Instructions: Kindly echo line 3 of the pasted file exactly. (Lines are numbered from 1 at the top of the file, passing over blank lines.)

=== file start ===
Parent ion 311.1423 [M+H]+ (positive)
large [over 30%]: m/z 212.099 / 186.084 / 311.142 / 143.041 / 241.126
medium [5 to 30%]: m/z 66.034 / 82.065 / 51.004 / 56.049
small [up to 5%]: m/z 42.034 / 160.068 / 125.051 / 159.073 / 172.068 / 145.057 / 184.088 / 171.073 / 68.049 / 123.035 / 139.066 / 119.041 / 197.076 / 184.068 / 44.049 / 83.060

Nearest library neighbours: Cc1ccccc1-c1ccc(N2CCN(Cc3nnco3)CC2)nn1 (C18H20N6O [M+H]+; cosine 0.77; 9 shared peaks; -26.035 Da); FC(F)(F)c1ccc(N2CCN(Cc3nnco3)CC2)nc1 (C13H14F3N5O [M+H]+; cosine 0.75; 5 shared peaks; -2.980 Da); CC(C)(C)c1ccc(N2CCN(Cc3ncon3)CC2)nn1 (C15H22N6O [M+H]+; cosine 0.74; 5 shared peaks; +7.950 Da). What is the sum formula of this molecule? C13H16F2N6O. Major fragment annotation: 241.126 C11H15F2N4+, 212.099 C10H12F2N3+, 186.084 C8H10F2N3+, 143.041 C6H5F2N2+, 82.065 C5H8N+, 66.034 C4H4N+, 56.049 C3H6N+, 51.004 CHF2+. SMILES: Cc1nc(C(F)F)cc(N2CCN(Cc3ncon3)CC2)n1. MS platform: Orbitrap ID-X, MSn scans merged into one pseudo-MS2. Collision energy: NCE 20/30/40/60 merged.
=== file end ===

medium [5 to 30%]: m/z 66.034 / 82.065 / 51.004 / 56.049